At the initial outset, it seemed to be one of those bizarre and meaningless statistics that is never used, but is instead destined to appear on the various web pages containing lists of humorous facts.
At the time, its finder – Peter Holmes, Professor of Statistical Science at the University of Bradford – was conducting a study into risk pooling mechanisms for the Home Office. Using a combination of complex stochastic systems and causal inference logic, the professor was creating multivariate hierarchical linear models to show how conditional independence can be used to obtain modularity.
As a standard part of this dynamic modelling process, a clearly nonsensical parsimony leveller was needed to enable the hidden Markov meta-analysis to be readily identified and removed from the resulting data – the alternative would have involved the use of computer intensive Bayesian inference, regularisation, and estimators, and would have tripled the length of the study.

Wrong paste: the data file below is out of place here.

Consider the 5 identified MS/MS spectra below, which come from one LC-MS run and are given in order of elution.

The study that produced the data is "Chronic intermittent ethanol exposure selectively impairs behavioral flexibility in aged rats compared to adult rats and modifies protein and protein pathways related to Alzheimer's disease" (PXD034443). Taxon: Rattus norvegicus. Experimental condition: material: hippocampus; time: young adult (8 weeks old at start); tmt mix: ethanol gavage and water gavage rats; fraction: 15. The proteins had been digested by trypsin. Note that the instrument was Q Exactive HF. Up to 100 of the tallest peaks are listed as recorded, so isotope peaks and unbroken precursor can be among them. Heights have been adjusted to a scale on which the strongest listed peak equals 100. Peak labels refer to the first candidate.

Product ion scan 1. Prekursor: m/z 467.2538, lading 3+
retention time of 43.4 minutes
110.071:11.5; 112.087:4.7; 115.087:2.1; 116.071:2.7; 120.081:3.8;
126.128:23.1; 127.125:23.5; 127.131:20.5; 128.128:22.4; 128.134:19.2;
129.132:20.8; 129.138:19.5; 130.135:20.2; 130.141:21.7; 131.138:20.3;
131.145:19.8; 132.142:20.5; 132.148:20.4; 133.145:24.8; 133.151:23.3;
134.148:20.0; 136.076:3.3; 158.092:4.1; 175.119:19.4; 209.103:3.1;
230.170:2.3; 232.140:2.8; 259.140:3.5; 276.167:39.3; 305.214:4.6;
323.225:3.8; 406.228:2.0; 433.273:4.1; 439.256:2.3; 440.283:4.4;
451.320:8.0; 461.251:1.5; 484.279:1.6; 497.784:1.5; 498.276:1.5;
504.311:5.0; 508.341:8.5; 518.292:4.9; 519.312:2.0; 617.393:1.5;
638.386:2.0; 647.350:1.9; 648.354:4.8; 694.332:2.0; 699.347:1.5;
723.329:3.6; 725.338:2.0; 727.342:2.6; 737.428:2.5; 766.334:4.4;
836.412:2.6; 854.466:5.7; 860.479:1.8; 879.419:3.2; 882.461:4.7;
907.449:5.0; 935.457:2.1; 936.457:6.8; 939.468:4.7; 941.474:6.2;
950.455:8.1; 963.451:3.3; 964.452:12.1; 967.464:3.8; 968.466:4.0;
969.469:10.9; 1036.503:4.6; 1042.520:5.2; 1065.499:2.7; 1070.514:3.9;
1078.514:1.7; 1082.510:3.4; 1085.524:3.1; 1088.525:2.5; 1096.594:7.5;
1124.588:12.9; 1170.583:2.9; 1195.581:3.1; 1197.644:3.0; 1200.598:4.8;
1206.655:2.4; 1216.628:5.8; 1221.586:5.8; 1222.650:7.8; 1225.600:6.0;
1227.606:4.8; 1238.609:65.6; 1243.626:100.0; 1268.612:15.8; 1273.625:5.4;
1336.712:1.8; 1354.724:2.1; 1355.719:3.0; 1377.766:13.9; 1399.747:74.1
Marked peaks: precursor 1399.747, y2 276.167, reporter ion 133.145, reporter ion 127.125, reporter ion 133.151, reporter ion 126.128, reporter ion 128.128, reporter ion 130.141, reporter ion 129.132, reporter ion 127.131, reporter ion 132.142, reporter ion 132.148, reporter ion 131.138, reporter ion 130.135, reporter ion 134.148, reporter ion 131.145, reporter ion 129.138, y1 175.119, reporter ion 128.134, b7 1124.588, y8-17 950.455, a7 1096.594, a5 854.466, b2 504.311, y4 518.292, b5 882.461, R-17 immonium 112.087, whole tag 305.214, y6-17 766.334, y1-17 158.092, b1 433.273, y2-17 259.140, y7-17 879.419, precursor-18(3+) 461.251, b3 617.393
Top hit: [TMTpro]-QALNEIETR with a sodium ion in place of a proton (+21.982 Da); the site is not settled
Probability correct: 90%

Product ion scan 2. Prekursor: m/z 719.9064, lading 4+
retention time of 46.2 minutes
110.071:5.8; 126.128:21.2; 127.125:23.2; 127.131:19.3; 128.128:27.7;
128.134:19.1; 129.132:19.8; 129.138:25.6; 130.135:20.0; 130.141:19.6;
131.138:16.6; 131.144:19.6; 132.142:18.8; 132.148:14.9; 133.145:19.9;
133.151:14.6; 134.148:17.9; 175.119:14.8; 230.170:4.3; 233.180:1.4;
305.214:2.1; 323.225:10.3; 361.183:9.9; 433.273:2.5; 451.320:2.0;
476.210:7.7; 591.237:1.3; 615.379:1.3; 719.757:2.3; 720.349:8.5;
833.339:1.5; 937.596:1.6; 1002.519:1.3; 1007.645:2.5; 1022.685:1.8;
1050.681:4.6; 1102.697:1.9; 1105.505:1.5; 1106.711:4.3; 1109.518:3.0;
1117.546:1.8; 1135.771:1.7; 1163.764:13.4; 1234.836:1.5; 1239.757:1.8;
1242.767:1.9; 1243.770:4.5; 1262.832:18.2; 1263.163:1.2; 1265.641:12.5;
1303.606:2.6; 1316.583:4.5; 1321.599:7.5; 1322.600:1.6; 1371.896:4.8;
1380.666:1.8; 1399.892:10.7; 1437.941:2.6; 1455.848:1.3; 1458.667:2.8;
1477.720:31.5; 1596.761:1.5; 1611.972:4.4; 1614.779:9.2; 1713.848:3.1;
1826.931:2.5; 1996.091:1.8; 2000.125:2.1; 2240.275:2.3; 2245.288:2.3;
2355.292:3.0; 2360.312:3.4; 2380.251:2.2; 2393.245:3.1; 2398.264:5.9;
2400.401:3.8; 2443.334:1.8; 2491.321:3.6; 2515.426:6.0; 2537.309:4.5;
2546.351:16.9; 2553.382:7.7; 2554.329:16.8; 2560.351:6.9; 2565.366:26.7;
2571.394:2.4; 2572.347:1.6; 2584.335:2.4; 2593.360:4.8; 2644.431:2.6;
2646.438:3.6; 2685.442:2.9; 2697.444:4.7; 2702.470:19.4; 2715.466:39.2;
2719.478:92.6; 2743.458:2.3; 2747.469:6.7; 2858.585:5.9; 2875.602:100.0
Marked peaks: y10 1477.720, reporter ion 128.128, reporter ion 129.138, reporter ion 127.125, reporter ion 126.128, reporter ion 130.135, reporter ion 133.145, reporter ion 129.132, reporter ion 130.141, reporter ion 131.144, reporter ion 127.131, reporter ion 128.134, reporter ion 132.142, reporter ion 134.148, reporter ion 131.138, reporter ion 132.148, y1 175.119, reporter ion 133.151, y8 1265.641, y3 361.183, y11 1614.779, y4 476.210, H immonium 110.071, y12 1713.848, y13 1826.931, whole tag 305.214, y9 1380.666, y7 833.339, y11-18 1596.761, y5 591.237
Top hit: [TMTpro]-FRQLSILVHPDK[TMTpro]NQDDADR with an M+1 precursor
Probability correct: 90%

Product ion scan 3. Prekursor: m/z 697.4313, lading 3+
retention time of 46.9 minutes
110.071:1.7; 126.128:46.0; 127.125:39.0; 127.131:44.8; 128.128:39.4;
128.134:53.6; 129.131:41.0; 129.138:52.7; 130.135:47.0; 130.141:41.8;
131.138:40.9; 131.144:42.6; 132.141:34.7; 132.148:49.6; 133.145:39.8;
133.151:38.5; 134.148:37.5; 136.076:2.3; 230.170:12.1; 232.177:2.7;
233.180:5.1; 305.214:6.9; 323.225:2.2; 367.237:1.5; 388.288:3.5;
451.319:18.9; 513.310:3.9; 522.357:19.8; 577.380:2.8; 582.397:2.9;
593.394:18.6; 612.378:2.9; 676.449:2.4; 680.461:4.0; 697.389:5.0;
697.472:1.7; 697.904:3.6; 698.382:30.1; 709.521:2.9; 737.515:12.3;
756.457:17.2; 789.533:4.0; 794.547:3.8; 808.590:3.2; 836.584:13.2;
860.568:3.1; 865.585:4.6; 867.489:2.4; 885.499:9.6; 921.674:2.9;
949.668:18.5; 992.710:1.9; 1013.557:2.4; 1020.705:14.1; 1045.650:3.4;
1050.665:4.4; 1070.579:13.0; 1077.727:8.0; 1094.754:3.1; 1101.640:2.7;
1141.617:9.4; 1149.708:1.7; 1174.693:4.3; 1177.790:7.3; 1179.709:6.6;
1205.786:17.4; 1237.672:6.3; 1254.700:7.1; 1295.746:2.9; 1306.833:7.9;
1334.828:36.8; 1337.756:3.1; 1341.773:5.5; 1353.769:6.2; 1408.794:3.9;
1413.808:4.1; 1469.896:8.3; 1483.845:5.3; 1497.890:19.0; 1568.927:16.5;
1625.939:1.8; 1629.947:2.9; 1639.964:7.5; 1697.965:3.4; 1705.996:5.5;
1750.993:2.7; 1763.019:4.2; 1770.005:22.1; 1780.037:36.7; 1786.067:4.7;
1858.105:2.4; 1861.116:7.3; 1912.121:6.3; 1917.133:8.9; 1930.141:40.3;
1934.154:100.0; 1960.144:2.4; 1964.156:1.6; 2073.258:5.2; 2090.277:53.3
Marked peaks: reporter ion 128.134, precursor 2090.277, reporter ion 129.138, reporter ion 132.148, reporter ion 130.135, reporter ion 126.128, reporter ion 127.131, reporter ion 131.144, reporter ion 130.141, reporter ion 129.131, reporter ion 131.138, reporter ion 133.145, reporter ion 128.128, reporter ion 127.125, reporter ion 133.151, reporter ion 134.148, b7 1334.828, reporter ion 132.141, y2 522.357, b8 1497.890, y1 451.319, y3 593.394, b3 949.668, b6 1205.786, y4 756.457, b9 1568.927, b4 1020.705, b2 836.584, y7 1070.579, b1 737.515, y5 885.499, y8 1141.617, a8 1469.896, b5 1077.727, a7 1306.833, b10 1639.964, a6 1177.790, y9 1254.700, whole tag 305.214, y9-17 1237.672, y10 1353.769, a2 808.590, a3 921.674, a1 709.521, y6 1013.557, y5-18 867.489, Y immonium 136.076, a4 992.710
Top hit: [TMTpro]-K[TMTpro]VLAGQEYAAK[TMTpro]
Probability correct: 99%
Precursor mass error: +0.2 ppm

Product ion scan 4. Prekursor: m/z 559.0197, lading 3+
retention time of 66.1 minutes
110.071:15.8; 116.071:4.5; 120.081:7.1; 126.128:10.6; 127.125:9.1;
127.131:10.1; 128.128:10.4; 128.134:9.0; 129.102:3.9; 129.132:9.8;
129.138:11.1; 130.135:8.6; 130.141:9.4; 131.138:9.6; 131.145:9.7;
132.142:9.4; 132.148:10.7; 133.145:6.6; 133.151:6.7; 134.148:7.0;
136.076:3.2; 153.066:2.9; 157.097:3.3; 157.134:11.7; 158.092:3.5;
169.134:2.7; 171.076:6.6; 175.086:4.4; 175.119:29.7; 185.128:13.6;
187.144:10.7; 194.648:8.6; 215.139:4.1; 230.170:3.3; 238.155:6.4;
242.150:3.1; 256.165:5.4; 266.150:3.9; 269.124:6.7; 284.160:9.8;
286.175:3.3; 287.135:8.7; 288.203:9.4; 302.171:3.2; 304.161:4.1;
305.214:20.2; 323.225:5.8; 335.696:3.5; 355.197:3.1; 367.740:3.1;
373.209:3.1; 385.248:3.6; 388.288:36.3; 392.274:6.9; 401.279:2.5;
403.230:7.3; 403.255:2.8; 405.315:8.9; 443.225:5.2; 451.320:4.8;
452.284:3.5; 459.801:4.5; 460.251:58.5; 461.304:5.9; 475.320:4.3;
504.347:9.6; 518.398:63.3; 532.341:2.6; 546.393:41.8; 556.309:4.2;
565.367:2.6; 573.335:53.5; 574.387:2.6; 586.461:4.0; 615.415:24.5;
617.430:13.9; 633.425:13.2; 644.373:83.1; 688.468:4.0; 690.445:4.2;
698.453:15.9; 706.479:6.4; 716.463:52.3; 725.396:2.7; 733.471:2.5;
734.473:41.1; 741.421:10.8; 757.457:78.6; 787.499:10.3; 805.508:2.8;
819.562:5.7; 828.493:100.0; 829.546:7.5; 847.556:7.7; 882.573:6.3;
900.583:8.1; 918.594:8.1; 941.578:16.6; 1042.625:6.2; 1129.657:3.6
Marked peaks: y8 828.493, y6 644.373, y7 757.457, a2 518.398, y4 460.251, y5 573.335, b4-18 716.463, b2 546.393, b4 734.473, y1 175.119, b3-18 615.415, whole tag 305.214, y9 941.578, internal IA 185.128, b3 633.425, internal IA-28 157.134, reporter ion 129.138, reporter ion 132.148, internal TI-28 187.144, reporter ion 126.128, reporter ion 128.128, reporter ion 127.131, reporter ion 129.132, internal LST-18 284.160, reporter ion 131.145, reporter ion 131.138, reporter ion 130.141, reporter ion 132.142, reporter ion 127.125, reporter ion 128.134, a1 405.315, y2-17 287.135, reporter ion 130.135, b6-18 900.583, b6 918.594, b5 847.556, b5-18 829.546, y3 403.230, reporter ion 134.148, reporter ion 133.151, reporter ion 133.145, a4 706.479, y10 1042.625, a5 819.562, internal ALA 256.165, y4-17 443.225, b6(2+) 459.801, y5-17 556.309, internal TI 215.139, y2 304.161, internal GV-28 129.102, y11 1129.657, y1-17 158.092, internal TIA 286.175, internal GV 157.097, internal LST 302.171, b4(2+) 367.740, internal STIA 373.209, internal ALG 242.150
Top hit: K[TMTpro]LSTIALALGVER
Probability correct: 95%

For his parsimony leveller, Professor Holmes opted to use a couple of – as he thought at the time – obviously fragmented and non-coalescing factors obtained from the UK Census results. Namely: the colour of the populations’ bathroom carpets, versus whether or not they had a criminal record.
The initial output from his modelling was so astonishing that Professor Holmes was certain he had made an error with his algorithms, and cursed himself for his carelessness. When his second – and then his third, and then fourth – attempts produced the same outcome, he realised that his algorithms weren’t incorrect. The asymptotic percolation from the multiple testing proved that the conclusion of his modelling was valid, unbelievable though it seemed: eighty seven percent of people with a green bathroom carpet had a criminal record.